Emily Van Der Pol-Harney, SHP Psychologist
On World Mental Health Day, SHP Psychologist Emily Van Der Pol-Harney reflects on the role that mental health plays as an underlying cause of homelessness, and on the challenges of tackling it effectively.

In homelessness, housing is only part of the story.  Without addressing people’s mental and physical health - and underlying issues such as trauma, abuse, and social stigma - attempts to house people will likely fail. Homeless individuals are much more likely than the general population to have experienced trauma, abuse, family violence, and neglect. Figures from Homeless Link show that 45 per cent of people experiencing homelessness have been diagnosed with a mental health condition - almost double that of the general population – while four in every five homeless people report suffering from some form of mental health issue.

Despite this, when I started working in the UK homelessness sector, I was shocked to find how little psychological support was available for service users. I had come from working in Australian prisons and public drug and alcohol services, where there was a huge focus on psychological intervention.

Trauma, often rooted in childhood experiences, can lead to chronic stress and changes in the development of the nervous, endocrine, and immune systems, leading to impaired cognitive, social and emotional functioning, and ongoing physiological damage. In the longer term, as well as poorer physical and mental health, this can lead to the adoption of high risk and health-damaging behaviours in order to cope with these social and emotional struggles. We can all admit to using unhelpful coping strategies when we are stressed, feeling down, or experiencing grief (a few too many glasses of wine, binge-watching TV, ignoring emails…).  So it’s perhaps unsurprising that up to 63% of people experiencing homelessness have drug and/or alcohol use problems, while 27% have been charged with a criminal offence, 30% engage in deliberate self-harm, and 38% have attempted suicide (Fitzpatrick, Bramley, & Johnsen, 2012).

We can all admit to using unhelpful coping strategies when we are stressed, feeling down or experiencing grief (a few too many glasses of wine, binge-watching TV, ignoring emails...) so it's unsurprising that 63% of homeless people have drug or alcohol problems.

There is no single reason for homelessness, nor is there one simple solution. In fact, 60% of SHP clients come from a position of multiple disadvantage - facing challenges in numerous areas including mental health, substance use, offending behaviour, and physical health.  Many of our clients are living with unaddressed trauma but have been unable to access appropriate treatment from statutory mental health services because they are also struggling with substance use – a Catch-22 situation known as ‘dual diagnosis’. As a result, clients are often bandied about between services – mental health services cannot support them due to their drug and alcohol use, and drug and alcohol services cannot support them because of their mental ill health. Referrals can bounce back and forth, leaving service users feeling abandoned, uncared for, and most importantly, untreated.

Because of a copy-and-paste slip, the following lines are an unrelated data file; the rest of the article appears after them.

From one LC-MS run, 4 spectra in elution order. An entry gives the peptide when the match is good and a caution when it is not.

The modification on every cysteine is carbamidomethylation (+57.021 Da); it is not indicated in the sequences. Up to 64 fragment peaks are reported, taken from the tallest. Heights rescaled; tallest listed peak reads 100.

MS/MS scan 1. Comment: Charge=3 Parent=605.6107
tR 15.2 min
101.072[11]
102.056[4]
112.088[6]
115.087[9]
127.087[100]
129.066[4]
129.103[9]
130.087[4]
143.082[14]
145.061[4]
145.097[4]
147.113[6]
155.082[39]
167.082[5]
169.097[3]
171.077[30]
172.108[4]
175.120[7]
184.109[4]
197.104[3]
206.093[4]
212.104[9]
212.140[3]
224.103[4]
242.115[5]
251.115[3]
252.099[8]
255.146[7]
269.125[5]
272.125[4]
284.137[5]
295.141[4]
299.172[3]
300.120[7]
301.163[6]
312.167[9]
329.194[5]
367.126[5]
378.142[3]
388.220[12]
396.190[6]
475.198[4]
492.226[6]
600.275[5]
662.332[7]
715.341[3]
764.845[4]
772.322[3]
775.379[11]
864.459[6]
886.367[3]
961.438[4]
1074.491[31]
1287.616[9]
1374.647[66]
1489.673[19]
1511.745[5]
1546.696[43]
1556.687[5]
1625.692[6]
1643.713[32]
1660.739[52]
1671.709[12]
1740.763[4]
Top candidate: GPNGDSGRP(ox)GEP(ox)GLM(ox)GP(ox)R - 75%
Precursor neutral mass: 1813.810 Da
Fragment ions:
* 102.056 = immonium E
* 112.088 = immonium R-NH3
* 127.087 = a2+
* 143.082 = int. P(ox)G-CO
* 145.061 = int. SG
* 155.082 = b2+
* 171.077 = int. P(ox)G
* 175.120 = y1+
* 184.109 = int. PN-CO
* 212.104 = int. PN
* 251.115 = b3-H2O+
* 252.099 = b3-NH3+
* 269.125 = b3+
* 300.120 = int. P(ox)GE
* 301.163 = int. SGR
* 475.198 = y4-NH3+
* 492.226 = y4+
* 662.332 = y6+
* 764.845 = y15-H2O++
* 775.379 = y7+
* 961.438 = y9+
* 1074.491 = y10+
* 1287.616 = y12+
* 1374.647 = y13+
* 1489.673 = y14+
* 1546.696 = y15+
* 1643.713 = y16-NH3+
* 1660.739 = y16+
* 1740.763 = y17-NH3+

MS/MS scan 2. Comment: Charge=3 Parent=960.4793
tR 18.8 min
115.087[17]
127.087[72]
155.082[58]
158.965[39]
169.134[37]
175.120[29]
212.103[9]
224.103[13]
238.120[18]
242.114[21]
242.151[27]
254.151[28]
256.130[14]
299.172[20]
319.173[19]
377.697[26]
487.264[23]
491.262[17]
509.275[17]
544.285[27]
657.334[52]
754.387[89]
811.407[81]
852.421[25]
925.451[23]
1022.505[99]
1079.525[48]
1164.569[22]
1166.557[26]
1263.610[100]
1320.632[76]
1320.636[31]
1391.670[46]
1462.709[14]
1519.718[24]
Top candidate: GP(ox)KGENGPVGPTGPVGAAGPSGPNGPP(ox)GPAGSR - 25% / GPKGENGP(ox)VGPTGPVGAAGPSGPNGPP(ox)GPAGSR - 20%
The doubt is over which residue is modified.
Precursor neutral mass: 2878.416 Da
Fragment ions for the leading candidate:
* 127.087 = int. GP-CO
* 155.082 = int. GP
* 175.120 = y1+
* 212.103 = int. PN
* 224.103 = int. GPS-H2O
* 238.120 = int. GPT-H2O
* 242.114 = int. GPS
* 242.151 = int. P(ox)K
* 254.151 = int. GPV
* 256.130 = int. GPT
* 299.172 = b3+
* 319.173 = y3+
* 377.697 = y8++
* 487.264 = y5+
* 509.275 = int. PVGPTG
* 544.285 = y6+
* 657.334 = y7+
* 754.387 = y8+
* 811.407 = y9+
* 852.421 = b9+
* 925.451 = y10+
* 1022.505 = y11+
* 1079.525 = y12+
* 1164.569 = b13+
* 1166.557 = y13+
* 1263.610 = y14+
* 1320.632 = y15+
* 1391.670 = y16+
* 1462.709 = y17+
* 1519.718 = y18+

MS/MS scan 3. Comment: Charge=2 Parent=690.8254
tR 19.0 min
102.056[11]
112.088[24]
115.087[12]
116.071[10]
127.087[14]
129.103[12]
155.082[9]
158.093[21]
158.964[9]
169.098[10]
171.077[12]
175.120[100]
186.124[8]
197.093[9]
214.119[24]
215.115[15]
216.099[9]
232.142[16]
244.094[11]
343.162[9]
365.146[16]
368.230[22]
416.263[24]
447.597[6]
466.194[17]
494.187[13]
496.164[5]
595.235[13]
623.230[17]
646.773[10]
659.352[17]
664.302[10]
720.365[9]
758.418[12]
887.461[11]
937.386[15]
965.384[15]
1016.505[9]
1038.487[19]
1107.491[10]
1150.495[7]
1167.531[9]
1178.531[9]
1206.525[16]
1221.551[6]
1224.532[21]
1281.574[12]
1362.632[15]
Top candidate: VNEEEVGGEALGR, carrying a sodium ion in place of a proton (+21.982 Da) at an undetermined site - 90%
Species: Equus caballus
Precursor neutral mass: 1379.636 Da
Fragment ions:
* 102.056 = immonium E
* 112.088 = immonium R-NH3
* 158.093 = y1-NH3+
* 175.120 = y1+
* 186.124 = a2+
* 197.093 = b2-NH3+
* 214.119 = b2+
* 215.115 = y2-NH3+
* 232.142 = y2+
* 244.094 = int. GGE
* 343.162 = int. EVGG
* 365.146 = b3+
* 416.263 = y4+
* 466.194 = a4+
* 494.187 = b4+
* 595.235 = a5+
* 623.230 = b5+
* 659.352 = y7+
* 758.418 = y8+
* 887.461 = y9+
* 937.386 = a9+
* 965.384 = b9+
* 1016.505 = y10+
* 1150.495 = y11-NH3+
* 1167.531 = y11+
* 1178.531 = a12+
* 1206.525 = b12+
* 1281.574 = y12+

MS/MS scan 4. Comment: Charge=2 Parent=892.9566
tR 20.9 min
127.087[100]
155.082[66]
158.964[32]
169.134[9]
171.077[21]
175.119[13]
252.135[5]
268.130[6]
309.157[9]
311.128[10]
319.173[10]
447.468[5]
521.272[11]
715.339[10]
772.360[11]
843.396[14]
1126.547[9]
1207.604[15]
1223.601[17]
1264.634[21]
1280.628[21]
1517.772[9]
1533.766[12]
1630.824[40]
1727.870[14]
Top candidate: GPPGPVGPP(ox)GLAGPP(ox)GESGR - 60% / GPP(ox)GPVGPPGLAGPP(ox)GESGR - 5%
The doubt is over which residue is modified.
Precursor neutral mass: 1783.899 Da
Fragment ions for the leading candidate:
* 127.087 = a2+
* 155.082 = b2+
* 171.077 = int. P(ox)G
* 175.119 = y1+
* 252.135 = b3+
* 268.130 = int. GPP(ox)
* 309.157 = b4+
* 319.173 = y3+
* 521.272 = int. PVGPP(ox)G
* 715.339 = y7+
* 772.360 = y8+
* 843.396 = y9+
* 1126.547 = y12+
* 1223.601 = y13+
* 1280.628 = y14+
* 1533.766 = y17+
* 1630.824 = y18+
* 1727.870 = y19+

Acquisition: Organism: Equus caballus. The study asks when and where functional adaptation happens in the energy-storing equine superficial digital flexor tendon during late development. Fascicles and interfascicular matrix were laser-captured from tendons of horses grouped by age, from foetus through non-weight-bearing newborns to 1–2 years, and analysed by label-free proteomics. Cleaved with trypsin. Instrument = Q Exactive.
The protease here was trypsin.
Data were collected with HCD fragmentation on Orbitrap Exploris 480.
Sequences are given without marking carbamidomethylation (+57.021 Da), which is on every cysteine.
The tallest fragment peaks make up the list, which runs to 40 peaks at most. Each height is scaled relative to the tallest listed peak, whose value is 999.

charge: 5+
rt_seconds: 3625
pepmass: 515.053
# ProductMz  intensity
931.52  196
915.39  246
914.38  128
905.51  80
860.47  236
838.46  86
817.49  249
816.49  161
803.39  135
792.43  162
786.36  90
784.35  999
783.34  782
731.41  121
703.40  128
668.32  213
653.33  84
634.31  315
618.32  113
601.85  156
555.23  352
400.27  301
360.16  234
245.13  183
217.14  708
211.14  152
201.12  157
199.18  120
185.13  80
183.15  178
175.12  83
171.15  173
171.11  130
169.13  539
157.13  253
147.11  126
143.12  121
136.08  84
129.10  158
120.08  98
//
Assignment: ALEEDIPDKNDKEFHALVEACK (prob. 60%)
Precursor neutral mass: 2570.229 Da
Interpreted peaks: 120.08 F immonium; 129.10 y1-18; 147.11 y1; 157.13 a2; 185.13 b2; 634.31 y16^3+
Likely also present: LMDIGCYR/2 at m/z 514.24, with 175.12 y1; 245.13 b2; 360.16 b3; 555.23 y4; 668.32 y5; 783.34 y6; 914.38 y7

Homelessness in England has been increasing since 2010, which in combination with the current climate of austerity, has lead to diminishing resources and increased demand. The public health system does an amazing job helping those that it can, but in order to cope with high demand, many public services have increased their care thresholds, can have months-long waiting lists, and often cannot cater to people with multiple and enduring support needs.  

For SHP, this means that being able to provide therapeutic support for mental health needs, within our own services, has become more and more important. Despite the scarcity of funding for this kind of provision, over the past year we have broadened the range of clients to whom we can offer in-house therapeutic support. We now have a psychotherapist and two psychologists embedded in our services, who are providing therapeutic counselling to clients who have complex psychological and emotional needs. In many cases, despite lifelong struggles with their mental health, the sessions at SHP are the first time they have ever had this kind of support.

Having in-house support can help clients access therapy despite fears and anxieties around leaving their homes and engaging with services which they might otherwise find intimidating. People who have experienced trauma may struggle to articulate what is causing their distress, to understand and regulate their emotions, and to approach and maintain personal and professional relationships. This can mean that it can take a long time to foster trust. Having in-house psychology means that these pre-therapy relationships can be established informally, and that once clients are ready, therapy can move at the client’s pace, without time restrictions. Many people experiencing anxiety, neurological deficits, or drug and alcohol dependency may also struggle to attend scheduled appointments, and thus are often discharged from services for non-attendance. In-house psychological services enable us to approach therapy sessions more flexibly to ensure that clients are able to engage when they are comfortable doing so.

While we’re proud of the progress we have made, chronic lack of funding means that extending this provision to sufficient levels remains a constant challenge.  Meanwhile, as public services continue to struggle with the effects of austerity, the sad reality is that far too many people who are homeless or at risk of homelessness remain unable to access the support they need.